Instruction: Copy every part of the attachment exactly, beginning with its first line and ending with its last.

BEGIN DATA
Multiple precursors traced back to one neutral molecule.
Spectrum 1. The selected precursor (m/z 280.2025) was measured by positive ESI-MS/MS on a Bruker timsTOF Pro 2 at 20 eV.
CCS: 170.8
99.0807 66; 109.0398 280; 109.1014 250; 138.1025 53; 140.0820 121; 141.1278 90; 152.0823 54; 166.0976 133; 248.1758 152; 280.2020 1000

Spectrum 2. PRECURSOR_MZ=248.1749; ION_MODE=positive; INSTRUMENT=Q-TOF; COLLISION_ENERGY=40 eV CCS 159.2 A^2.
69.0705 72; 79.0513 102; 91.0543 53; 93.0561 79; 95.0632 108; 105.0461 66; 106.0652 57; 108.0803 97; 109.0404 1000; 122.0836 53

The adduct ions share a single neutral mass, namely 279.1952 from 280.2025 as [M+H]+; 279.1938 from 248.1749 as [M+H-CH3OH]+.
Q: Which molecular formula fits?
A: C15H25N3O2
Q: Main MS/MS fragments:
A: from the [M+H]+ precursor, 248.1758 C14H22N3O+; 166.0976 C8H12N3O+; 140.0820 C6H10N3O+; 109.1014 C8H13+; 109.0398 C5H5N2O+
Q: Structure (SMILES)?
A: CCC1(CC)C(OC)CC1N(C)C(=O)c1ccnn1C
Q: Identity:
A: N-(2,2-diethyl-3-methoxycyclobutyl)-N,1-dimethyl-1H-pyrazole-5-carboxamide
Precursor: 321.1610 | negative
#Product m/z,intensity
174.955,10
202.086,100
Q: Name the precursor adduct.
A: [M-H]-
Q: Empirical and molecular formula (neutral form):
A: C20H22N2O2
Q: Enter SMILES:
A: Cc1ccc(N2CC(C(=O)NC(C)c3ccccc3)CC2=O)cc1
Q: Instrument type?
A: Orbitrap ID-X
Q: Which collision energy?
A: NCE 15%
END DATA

Multiple precursors traced back to one neutral molecule.
Spectrum 1. The selected precursor (m/z 280.2025) was measured by positive ESI-MS/MS on a Bruker timsTOF Pro 2 at 20 eV.
CCS: 170.8
99.0807 66; 109.0398 280; 109.1014 250; 138.1025 53; 140.0820 121; 141.1278 90; 152.0823 54; 166.0976 133; 248.1758 152; 280.2020 1000

Spectrum 2. PRECURSOR_MZ=248.1749; ION_MODE=positive; INSTRUMENT=Q-TOF; COLLISION_ENERGY=40 eV CCS 159.2 A^2.
69.0705 72; 79.0513 102; 91.0543 53; 93.0561 79; 95.0632 108; 105.0461 66; 106.0652 57; 108.0803 97; 109.0404 1000; 122.0836 53

The adduct ions share a single neutral mass, namely 279.1952 from 280.2025 as [M+H]+; 279.1938 from 248.1749 as [M+H-CH3OH]+.
Q: Which molecular formula fits?
A: C15H25N3O2
Q: Main MS/MS fragments:
A: from the [M+H]+ precursor, 248.1758 C14H22N3O+; 166.0976 C8H12N3O+; 140.0820 C6H10N3O+; 109.1014 C8H13+; 109.0398 C5H5N2O+
Q: Structure (SMILES)?
A: CCC1(CC)C(OC)CC1N(C)C(=O)c1ccnn1C
Q: Identity:
A: N-(2,2-diethyl-3-methoxycyclobutyl)-N,1-dimethyl-1H-pyrazole-5-carboxamide
Precursor: 321.1610 | negative
#Product m/z,intensity
174.955,10
202.086,100
Q: Name the precursor adduct.
A: [M-H]-
Q: Empirical and molecular formula (neutral form):
A: C20H22N2O2
Q: Enter SMILES:
A: Cc1ccc(N2CC(C(=O)NC(C)c3ccccc3)CC2=O)cc1
Q: Instrument type?
A: Orbitrap ID-X
Q: Which collision energy?
A: NCE 15%